Flooding outlook - Sunday 21 February 2021

  21 February 2021

Janine Hensman, SEPA’s Duty Flooding Manager said:

“We expect the flooding situation to improve throughout Sunday and into Monday.

“After the heavy rain over recent days accompanied by some snow melt in highland areas, river levels are now expected to recede but are still high and some minor flooding impacts will be ongoing across southern Scotland and the southern highlands. Surface water is also expected to continue to impact areas affected by Saturday’s heavy rain.

“After some quieter weather on Sunday and Monday, we are expecting more heavy rain to affect parts of the country on Tuesday and Wednesday. We will continue to monitor this situation.

“On Sunday morning, 8 regional Flood Alerts and 46 local Flood Warnings were in force, and people living and working in affected areas are advised to plan their essential journeys and consider the steps they need to take now to be prepared. People should also be careful when walking along river footpaths. You can stay up to date with regional Flood Alerts and local Flood Warnings at sepa.org.uk/floodupdates.

“SEPA is working 24/7 to monitor rainfall and river levels and is in close contact with the Met Office and other partners to review the forecasts, which are combined with local expertise from all regions of Scotland to understand and present the flooding risk. We would encourage the public to remain vigilant, especially in isolated, low lying agricultural areas susceptible to flooding. The most up-to-date information is always available on our website.”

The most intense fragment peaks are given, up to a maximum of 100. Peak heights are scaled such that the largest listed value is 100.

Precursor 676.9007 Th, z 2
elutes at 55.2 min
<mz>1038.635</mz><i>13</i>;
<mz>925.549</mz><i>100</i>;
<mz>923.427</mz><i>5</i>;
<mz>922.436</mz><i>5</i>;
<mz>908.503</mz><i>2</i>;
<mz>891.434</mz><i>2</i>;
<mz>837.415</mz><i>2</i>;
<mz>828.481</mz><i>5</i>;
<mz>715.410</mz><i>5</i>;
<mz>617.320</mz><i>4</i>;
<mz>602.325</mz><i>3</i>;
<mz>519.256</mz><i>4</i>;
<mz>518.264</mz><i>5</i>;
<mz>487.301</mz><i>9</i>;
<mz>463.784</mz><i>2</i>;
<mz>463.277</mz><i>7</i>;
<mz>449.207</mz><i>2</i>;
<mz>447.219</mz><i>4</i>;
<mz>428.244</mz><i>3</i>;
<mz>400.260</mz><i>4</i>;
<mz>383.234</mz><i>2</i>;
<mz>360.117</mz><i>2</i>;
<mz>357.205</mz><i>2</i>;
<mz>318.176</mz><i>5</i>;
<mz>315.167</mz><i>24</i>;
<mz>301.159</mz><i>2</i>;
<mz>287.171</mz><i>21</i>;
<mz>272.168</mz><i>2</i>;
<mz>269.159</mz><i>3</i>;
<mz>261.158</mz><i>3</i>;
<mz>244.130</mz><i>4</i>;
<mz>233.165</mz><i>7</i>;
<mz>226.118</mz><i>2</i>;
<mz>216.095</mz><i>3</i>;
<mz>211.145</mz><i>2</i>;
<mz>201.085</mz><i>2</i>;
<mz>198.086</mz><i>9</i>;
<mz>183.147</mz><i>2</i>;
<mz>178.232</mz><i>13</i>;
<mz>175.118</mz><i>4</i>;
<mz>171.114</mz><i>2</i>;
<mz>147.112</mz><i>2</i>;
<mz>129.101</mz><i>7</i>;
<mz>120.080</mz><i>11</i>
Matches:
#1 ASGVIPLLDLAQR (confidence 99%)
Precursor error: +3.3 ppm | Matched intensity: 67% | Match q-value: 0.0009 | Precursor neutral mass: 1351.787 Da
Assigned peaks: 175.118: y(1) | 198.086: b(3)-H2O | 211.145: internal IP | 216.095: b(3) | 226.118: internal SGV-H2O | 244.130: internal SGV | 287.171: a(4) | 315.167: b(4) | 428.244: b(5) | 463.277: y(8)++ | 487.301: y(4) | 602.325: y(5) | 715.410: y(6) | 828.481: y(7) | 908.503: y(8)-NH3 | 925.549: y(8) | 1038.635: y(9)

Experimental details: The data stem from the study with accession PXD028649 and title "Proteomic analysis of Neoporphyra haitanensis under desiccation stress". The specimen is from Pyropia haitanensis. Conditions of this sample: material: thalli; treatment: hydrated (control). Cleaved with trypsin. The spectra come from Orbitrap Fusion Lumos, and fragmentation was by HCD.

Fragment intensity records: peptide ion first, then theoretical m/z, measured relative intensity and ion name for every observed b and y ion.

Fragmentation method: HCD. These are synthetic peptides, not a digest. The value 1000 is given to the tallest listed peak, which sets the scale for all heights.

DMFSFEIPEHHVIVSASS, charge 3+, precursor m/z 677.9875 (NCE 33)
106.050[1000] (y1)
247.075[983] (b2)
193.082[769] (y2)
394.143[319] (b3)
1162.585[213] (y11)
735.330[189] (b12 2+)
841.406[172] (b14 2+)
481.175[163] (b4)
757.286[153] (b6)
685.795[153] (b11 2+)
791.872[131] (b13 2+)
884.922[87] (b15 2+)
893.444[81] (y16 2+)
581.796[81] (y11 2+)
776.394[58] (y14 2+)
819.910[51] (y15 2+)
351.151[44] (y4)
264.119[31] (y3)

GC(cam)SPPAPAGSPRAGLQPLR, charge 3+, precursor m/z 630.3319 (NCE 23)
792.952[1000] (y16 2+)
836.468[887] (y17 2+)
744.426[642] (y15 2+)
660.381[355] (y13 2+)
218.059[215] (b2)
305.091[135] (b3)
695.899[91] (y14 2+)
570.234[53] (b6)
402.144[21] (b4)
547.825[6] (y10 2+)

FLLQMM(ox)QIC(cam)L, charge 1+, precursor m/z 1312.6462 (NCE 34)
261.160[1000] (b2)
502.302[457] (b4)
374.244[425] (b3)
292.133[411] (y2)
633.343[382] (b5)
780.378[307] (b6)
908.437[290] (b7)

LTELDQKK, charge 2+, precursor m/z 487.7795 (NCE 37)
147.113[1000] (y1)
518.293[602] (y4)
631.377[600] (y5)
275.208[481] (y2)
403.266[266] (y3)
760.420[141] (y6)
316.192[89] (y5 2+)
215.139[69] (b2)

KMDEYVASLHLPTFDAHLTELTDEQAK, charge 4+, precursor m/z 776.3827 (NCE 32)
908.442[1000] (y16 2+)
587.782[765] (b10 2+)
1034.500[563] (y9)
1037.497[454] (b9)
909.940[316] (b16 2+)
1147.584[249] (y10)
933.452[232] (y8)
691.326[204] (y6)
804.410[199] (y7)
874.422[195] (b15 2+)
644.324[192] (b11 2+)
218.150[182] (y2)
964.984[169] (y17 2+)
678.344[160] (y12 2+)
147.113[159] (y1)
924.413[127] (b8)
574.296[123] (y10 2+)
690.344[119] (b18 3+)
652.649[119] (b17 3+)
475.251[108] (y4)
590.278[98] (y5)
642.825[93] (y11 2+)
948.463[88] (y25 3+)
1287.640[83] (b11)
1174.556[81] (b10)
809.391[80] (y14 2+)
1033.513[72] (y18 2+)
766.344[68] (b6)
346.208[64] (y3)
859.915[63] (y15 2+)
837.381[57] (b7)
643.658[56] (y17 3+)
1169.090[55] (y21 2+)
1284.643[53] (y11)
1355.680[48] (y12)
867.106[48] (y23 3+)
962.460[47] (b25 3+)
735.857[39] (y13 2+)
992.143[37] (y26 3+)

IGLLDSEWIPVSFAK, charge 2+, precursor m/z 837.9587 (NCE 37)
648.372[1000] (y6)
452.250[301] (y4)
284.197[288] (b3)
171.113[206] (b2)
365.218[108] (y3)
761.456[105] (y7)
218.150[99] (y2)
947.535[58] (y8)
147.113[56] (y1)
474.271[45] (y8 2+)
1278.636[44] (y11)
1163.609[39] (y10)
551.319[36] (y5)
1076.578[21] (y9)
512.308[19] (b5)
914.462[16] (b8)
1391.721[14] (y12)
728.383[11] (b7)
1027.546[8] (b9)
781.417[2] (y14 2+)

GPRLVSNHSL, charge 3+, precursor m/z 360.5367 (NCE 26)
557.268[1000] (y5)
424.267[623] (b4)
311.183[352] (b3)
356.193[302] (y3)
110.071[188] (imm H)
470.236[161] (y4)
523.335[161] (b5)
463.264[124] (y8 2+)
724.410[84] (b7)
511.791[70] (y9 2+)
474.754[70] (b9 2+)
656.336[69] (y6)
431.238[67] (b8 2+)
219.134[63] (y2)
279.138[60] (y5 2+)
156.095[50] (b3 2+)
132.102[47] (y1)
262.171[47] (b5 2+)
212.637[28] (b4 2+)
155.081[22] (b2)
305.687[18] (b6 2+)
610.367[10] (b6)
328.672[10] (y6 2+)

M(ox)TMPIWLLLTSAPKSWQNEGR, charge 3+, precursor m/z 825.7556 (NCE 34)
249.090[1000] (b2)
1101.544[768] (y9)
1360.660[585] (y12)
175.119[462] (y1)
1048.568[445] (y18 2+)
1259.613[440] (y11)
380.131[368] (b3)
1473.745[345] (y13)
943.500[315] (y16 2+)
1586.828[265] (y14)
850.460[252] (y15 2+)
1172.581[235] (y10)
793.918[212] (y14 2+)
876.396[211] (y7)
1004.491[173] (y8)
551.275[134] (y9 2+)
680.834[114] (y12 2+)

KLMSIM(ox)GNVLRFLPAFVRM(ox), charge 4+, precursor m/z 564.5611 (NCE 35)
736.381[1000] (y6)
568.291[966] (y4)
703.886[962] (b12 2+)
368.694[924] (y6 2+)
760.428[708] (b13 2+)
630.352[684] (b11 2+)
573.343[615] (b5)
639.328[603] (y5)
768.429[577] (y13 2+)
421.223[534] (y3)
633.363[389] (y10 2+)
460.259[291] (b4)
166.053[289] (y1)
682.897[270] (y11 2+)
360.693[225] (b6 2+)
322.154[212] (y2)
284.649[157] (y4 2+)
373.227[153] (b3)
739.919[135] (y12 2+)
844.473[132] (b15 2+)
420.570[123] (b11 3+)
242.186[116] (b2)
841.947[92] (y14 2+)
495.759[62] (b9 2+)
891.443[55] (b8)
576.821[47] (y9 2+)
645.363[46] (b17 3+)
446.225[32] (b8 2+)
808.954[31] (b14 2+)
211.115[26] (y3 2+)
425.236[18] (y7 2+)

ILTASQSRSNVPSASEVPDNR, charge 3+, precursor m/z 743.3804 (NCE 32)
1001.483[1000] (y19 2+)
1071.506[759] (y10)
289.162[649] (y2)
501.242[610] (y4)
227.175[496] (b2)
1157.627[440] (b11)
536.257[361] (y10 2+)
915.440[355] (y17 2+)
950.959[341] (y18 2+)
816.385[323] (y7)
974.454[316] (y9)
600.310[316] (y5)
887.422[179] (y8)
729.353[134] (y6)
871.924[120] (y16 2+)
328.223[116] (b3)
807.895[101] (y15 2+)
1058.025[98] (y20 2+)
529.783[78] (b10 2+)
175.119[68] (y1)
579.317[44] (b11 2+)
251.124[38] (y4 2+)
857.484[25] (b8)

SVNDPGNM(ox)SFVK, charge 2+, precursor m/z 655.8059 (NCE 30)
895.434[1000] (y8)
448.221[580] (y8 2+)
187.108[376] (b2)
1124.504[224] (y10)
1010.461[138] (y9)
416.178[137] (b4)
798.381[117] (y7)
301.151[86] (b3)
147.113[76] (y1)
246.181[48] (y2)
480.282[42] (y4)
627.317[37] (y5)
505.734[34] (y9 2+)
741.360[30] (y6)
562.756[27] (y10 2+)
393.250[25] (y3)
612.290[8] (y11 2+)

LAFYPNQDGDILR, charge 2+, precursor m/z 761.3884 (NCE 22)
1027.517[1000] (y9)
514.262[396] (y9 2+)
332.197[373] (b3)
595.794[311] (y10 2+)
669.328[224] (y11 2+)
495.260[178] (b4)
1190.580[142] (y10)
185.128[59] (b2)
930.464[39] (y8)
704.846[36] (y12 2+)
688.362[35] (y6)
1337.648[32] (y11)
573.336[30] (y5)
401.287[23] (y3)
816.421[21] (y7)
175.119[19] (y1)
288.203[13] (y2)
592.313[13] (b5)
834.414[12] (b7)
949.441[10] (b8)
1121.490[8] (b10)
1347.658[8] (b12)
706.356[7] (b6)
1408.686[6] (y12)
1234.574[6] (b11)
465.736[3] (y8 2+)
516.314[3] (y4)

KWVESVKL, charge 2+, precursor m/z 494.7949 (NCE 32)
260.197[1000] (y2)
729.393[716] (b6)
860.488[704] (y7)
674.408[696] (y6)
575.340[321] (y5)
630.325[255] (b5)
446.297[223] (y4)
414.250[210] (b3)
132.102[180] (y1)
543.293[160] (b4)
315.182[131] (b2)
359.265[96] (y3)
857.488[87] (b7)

Staying informed

  • All SEPA’s Alerts and Warnings are available on our website at sepa.org.uk/floodupdates
  • Floodline is always the most up-to-date information – with any new flood updates available as soon as they are issued.
  • Advice on what you can do to prepare for flooding can be found at floodlinescotland.org.uk

Be prepared and stay safe

  • Check Floodline – visit sepa.org.uk/floodupdates
  • Don’t walk through flood water – 15cm of fast flowing water could be enough to knock you off your feet and hazards can be hidden under the water.
  • Drive with care, and do not travel through deep fast flowing water. It only takes 30cm of fast flowing water to move an average family sized car.
  • If you are walking beside rivers be extra careful of wet footpaths and possibly small watercourses in spate.
  • Please consider deploying flooding protection products if required. 

What’s the difference between a Flood Alert and a Flood Warning?

We use forecast weather information provided by the Met Office combined with our own observation of rainfall and river levels and advanced hydrological modelling to provide advance warning of flooding.

  • Regional Flood Alerts are early advice that flooding is possible across a wider geographical area. The purpose of the Alerts is to make people aware of the risk of flooding and be prepared. We normally issue them 12 to 24 hours in advance of the possibility of flooding.
  • Flood Warnings are more locally specific and are issued for areas where we have gauges on rivers to measure the exact river height. They are issued at shorter notice when we are more certain that a specific area will be affected.

Notes to editors

  • Rainfall and river levels data are available to SEPA internally but cannot be exported automatically to the web pages to share with the public at the moment as a result of the cyber-attack. Our teams are working as quickly as possible to restore wider services, including public access to river level data, and we’ll continue to provide weekly updates on the status of our services at sepa.org.uk/servicestatus.
  • For the latest information on the Cyber Attack please visit – Cyber attack | Scottish Environment Protection Agency (SEPA)